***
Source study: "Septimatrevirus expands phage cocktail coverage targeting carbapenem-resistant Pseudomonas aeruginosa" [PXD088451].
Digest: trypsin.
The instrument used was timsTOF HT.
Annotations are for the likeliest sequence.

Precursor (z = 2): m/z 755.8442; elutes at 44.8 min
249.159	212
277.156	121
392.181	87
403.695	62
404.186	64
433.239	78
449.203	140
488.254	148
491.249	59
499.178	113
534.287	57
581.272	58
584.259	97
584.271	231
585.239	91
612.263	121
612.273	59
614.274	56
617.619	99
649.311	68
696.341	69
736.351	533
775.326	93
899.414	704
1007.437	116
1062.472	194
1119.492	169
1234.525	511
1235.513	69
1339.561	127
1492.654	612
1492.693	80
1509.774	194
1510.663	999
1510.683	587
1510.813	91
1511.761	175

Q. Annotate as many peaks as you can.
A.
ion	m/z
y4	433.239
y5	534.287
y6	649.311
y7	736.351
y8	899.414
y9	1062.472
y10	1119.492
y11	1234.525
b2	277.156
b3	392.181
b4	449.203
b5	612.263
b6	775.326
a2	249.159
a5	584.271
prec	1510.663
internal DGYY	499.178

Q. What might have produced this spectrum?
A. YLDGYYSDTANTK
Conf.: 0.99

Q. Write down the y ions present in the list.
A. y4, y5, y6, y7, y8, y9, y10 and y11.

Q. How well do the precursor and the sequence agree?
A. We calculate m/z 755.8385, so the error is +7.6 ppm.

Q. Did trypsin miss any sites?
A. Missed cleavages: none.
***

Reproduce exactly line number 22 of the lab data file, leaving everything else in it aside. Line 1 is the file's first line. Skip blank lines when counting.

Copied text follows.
612.273	59